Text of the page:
compost cooking

Cooking in Compost: Gross or Handy?

Your backyard compost pile produces enough heat to cook breakfast, lunch, and dinner…eventually. Are you brave enough to cook food in garbage like these folks did?

This egg took 22 hours to cook in a 195-degree spot of a compost heap. Image: Jim French

You could be using your backyard compost pile for more than just garden fertilizer. That heap of table scraps, grass clippings, rotting fruit, and fallen leaves could be the oven that cooks Sunday dinner (if you start on Friday). Who needs an outdoor kitchen?

Steaming compost piles are nature’s crock pots; they slow-cook food with heat generated by decomposing organic matter. Once a compost pile gets cooking, temperatures can reach 150 to 180 degrees F, hot enough to cook a roast to medium rare.

All you need to become a compost cook is a few cubic yards of decaying matter and time on your hands: An egg takes at least 24 hours to “hard boil” in compost.

If the idea of cooking in a garbage pile turns your stomach (double-wrapping is the key), you can harness the methane gas that compost piles produce to fuel your boring old range.

As-good-as-mom’s chocolate cake

A class of home-schooled kids in Jamaica Plain, Mass., transformed a 20-foot compost pile into a giant Easy-Bake Oven and cooked a chocolate cake.

After performing some calculations on a Sunday afternoon, the kids buried their cake batter about 2 feet deep into a local arboretum’s pile. The next evening, they retrieved dessert—a perfect lava cake, crusty around the edges and molten in the middle.

Thanksgiving feast

Malcolm Beck, a Texas organic farmer and author of The Secret Life Of Compost, cooked a Thanksgiving turkey in an 8-foot-high compost pile with a core temperature of 160 to 180 degrees. The secret of Beck’s super-hot pile? A spray of water and molasses, and sometimes waste beer from a local brewery.

Beck lowered a double-wrapped turkey into his shredded brush-sawdust-manure compost pile. About 18 hours later, he pulled out a tender, juicy Thanksgiving dinner.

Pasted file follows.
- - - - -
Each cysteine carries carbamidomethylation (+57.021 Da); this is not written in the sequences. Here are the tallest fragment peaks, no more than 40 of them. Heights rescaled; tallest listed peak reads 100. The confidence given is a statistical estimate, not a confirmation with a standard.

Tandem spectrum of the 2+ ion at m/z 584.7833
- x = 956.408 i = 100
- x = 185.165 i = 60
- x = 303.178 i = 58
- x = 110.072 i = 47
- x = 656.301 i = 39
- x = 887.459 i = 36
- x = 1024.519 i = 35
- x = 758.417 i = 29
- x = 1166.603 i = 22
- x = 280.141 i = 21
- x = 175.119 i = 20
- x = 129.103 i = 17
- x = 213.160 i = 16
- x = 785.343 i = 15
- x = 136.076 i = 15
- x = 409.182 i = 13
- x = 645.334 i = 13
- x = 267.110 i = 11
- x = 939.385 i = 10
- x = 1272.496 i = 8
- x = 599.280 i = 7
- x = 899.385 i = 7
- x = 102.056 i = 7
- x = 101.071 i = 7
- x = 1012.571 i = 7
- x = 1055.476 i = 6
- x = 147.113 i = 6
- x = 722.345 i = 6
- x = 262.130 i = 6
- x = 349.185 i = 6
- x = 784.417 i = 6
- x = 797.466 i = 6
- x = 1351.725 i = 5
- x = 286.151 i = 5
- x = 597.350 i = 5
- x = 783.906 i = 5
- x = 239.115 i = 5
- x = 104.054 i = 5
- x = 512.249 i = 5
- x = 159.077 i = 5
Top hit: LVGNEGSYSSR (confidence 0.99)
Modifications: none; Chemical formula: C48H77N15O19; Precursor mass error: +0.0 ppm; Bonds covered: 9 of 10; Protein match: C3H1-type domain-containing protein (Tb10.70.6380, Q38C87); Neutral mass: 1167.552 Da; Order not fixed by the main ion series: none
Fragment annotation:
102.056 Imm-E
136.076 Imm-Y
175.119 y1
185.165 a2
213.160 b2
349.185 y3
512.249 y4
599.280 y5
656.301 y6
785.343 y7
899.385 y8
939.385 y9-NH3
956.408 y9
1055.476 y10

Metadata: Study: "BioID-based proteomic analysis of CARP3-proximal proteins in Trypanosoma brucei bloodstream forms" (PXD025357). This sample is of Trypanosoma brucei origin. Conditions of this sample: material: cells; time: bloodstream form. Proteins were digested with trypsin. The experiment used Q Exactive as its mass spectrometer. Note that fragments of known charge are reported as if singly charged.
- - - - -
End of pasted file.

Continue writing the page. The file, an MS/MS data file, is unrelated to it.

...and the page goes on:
Although the USDA recommends cooking poultry at temperatures no lower than 325 degrees, diehard composters say properly wrapped, low-pathogen local poultry can be slow-cooked safely at much lower temperatures.

Sorry stew

Urban composter Christopher Pepe failed to cook a rice stew in his puny one-third-cubic-yard compost pile. After 24 hours in the pit, the rice was still chewy.

Pepe, however, has high hopes for his new composting system: a full cubic yard of composting material, force-aerated to burn at 145 degrees. He plans to start his compost-cooking career with a baked potato, and then work up to poached eggs in a shell.

Cheese surprise!

Composter Jim McClarin buried two gallons of souring milk into his steaming compost pile, hoping to make yogurt. The next day, he pulled out cheese curd instead.

Through the years, McClarin prepared slow-cooked eggs, roast beef, and even duck a l’orange in his “organic oven.”  But not every compost-cooking recipe was a success: Pinto beans never progressed past the crunchy stage.

French cooking with methane gas

Jean Pain helped rural families become energy self-sufficient when he piped enough methane gas from a 20-foot compost pile to heat his home in Provence, France, cook his food, and run his car.

When Pain’s pile of scrub bush and water cooled off, he fertilized his gardens with the newly formed compost.

Desert dining with methane

Researchers from Israel’s Arava Institute for Environmental Studies mixed 25 kilograms of sheep manure with shower grey water to produce enough methane gas to fuel nearly three hours of cooking. 

Not only does this manure slurry create cheap fuel for desert families, it also fertilizes the soil and reduces greenhouse emissions that result from cooking over wood fires.

What would you cook in compost? Leave your comment below.